Interest income from Fixed Deposits is taxable at marginal rate of taxation of the assessee. Add it to your total income and get taxed at...
Interest income from Fixed Deposits is taxable at marginal rate of taxation of the assessee. Add it to your total income and get taxed at slab rates applicable to your total income. This is where debt mutual funds score over Fixed Deposits, debt mutual funds for holding period greater than three years are taxed at 20% after adjusting the cost of inflation index in purchase price. It gives a decent tax arbitrage to assesses having taxable income in 30% tax bracket.
In debt mutual funds there are three types of risk:
- Interest Rate Risk
- Credit Risk
- Liquidity Risk
Interest Rate Risk:
As we all know, there is an inverse correlation between price of the bond and rate of interest. This risk can be avoided by investing in schemes following roll down maturities or target maturity ETFs.
In case the issuer defaults on coupon or principal or both, investors can potentially lose their entire capital.
In an open-ended debt fund, AMC is bound to honour redemptions within 10 working days and standard business practices are to honour redemption at T+1 days, provided the investor has submitted a valid redemption request before cut-of time. In case the redemption requests (in rupee terms) received by the fund house for a particular scheme is greater than the liquid marketable assets in the fund, the scheme has the option to borrow up to 20% of the net AUM. What if the redemption request is even more than that? This is exactly what happened in six of the Franklin Schemes. It is known as liquidity risk.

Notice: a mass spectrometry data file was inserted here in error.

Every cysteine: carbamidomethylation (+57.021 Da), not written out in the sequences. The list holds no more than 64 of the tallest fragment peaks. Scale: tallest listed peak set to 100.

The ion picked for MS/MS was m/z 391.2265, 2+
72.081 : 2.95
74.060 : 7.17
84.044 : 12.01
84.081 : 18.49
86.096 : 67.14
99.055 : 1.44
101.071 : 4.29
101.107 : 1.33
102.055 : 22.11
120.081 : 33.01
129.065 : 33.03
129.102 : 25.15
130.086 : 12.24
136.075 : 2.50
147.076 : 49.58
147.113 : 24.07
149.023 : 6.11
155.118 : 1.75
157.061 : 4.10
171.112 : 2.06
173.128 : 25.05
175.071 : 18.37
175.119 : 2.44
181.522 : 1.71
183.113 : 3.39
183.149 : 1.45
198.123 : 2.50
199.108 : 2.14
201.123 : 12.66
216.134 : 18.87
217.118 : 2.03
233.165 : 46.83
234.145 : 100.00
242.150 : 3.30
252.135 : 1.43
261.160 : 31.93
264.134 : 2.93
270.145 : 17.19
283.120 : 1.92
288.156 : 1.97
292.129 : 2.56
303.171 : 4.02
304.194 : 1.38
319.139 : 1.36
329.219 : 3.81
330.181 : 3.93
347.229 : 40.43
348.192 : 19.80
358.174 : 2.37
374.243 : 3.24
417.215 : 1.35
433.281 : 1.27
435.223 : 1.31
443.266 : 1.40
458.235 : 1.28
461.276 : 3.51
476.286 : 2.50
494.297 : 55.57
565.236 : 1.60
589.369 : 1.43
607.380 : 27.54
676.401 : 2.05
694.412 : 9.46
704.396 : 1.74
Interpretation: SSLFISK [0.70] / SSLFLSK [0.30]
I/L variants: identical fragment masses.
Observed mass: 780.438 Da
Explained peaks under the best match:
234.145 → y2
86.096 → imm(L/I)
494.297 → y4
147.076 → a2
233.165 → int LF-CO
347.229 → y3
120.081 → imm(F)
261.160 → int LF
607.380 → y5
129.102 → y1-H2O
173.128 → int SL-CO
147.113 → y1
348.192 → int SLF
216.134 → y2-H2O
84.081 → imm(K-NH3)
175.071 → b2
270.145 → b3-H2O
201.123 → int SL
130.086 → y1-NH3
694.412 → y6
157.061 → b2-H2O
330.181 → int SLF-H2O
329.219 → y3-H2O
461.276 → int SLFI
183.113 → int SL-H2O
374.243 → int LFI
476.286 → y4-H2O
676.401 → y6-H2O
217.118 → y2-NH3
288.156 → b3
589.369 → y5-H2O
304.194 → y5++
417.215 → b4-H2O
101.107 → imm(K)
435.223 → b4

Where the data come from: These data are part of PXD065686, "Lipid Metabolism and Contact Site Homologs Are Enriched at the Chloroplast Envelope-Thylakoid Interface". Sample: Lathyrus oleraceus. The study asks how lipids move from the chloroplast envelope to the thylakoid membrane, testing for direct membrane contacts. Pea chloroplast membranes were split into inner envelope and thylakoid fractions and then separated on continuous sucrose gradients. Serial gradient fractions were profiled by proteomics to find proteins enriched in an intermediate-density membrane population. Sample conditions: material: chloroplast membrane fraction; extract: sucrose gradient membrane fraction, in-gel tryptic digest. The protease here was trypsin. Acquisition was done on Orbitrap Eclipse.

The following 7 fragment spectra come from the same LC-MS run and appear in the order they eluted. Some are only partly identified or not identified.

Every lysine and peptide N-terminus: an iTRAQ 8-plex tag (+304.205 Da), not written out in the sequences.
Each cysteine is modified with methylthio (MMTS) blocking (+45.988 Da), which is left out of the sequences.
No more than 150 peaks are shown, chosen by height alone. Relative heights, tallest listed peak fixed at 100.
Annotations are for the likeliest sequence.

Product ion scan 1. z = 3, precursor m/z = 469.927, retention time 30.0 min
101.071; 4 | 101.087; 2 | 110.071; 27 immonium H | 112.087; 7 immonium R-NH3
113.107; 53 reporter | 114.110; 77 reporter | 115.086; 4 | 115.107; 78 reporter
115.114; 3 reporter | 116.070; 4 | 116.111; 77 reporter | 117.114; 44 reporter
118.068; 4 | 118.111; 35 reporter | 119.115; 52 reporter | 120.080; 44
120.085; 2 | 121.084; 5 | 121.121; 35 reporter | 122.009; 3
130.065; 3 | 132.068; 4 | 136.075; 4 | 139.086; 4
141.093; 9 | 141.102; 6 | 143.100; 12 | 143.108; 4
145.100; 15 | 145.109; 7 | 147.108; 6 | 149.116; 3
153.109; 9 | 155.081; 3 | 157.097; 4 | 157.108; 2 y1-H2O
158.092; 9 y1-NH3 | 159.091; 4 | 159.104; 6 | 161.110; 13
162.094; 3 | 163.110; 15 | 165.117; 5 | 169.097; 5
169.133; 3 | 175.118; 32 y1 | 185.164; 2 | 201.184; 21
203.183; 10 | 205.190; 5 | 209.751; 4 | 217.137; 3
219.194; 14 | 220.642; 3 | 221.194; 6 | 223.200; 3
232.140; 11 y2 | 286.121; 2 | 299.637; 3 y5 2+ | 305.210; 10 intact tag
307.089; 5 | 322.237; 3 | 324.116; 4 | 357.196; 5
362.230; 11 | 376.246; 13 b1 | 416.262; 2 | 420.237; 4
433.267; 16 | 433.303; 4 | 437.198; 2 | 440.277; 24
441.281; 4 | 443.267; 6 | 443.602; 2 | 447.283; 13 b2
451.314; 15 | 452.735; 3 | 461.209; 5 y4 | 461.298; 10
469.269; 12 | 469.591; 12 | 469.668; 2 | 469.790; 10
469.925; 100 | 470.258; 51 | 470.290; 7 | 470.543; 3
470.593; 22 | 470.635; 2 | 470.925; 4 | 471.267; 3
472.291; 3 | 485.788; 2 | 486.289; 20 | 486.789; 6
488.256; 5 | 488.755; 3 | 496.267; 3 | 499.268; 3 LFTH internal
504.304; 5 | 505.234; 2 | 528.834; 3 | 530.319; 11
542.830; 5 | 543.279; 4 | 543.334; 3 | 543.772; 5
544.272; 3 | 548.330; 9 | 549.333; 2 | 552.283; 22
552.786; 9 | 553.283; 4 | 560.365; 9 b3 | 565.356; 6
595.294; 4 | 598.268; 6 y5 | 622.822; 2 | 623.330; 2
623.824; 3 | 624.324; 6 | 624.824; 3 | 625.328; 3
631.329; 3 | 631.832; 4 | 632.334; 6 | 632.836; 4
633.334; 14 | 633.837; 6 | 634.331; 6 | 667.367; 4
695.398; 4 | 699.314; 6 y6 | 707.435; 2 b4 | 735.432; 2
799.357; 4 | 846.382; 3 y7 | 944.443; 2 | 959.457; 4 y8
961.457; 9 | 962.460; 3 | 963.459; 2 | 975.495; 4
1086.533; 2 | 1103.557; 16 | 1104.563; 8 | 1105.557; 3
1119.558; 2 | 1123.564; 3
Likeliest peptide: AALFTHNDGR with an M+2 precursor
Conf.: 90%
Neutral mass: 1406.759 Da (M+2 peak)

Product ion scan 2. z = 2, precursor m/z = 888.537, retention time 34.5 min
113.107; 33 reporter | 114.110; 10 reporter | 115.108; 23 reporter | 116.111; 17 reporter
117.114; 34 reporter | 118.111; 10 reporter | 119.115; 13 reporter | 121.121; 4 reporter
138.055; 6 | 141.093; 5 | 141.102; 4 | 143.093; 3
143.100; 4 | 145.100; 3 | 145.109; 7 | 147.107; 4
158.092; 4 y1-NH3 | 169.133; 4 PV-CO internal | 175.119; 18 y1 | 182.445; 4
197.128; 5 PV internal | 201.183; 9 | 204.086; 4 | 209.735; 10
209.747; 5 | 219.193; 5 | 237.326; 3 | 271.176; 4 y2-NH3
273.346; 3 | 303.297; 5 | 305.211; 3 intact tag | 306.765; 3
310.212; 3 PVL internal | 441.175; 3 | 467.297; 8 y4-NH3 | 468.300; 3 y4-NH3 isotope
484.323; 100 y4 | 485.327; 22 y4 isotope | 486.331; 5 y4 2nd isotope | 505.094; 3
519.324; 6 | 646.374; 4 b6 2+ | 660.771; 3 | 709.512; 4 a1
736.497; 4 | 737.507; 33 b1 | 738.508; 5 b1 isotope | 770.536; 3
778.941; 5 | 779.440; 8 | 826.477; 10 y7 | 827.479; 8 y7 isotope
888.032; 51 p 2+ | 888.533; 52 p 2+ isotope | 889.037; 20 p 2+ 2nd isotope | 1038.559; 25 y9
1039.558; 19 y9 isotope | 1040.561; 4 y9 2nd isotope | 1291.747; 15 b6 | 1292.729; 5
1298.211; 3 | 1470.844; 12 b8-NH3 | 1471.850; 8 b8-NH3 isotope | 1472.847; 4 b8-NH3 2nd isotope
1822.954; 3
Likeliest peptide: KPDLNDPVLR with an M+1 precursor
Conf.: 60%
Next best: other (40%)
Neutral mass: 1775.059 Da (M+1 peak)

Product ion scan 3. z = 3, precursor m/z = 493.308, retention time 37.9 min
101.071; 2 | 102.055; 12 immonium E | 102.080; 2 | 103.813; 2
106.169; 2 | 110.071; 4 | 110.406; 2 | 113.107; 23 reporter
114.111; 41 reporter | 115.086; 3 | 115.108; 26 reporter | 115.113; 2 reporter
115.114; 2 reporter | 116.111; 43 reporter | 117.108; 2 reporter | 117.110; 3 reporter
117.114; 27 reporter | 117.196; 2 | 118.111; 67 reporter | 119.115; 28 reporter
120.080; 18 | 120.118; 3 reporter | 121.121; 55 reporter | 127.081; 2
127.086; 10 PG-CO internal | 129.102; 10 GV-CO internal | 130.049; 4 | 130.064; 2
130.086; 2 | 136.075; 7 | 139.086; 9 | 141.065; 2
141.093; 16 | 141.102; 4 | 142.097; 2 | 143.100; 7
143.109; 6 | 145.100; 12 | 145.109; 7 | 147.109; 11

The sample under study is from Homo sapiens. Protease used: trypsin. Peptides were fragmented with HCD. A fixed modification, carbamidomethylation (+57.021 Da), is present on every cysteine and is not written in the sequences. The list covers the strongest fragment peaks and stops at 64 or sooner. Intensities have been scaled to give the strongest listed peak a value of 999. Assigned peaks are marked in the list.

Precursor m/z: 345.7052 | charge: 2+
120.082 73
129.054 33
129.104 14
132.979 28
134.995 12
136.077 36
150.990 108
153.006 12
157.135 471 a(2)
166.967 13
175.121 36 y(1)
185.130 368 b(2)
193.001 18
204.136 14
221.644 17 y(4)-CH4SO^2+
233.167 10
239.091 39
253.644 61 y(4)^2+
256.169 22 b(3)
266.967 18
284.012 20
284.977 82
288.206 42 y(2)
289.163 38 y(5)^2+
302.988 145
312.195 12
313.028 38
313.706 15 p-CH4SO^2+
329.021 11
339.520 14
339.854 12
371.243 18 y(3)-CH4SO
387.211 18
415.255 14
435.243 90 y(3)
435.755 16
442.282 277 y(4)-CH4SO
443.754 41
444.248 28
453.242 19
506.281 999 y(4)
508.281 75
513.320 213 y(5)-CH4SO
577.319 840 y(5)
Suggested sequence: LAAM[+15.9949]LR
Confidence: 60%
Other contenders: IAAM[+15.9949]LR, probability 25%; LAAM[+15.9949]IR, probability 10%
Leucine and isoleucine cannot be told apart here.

Through a notice dated April 23, 2020, the Trustees of Franklin Templeton Mutual Fund in India announced their decision to wind up six schemes
- Franklin India Low Duration Fund
- Franklin India Ultra Short Bond Fund
- Franklin India Short Term Income Plan
- Franklin India Credit Risk Fund
- Franklin India Dynamic Accrual Fund
- Franklin India Income Opportunities Fund
AMC blamed it on COVID-19, extended lockdown and very low liquidity in lower rated bonds. These 6 wound up schemes are no longer available for subscription or redemption post cut-off time from April 23, 2020. All Systematic Investment Plans (SIP), Systematic Transfer Plans (STP) and Systematic Withdrawal Plans (SWP) into and from the above-mentioned funds have been cancelled by the AMC post cut-off time from April 23, 2020.
SEBI in October 2017 classified the debt schemes under 16 categories, only 2 of the categories were based on credit profile of the scheme rest were based on maturity of the schemes. Two categories which were based on credit profile are:
1) Corporate Bond Funds: 80% of the net assets have to be invested in only in highest rated papers.
2) Credit Risk Funds: 65% of the net assets have to be invested in instruments below highest rating.
Let us now see the split of assets as on 31st march’2020 in 16 categories of debt mutual funds.
Investors have seen maximum pain in this category. Look at the returns on different time frames.
In the credit risk category, 41335 Crore of funds have been flown out from these categories since 31st March 2019.
There have been instances of markdown in other categories as well. Look at the impact of DHFL default on open ended funds and Fixed Maturity Plans, below two pics represents only one day of markdown.
What shall investors do?
Investors should take help from their financial planner (please note your mutual fund distributor, LIC Agent or Bank relationship manager is not your financial planner) & DIY investors should stick to simpler solutions like target maturity funds and open ended mutual funds running roll down maturity with near to highest credit quality.
This article has been written by an aspiring fee only financial planer who intends to start affordable fee only advisory after getting the licence from SEBI. Writer can be reached on twitter @stepbystep888 (Nishant Batra)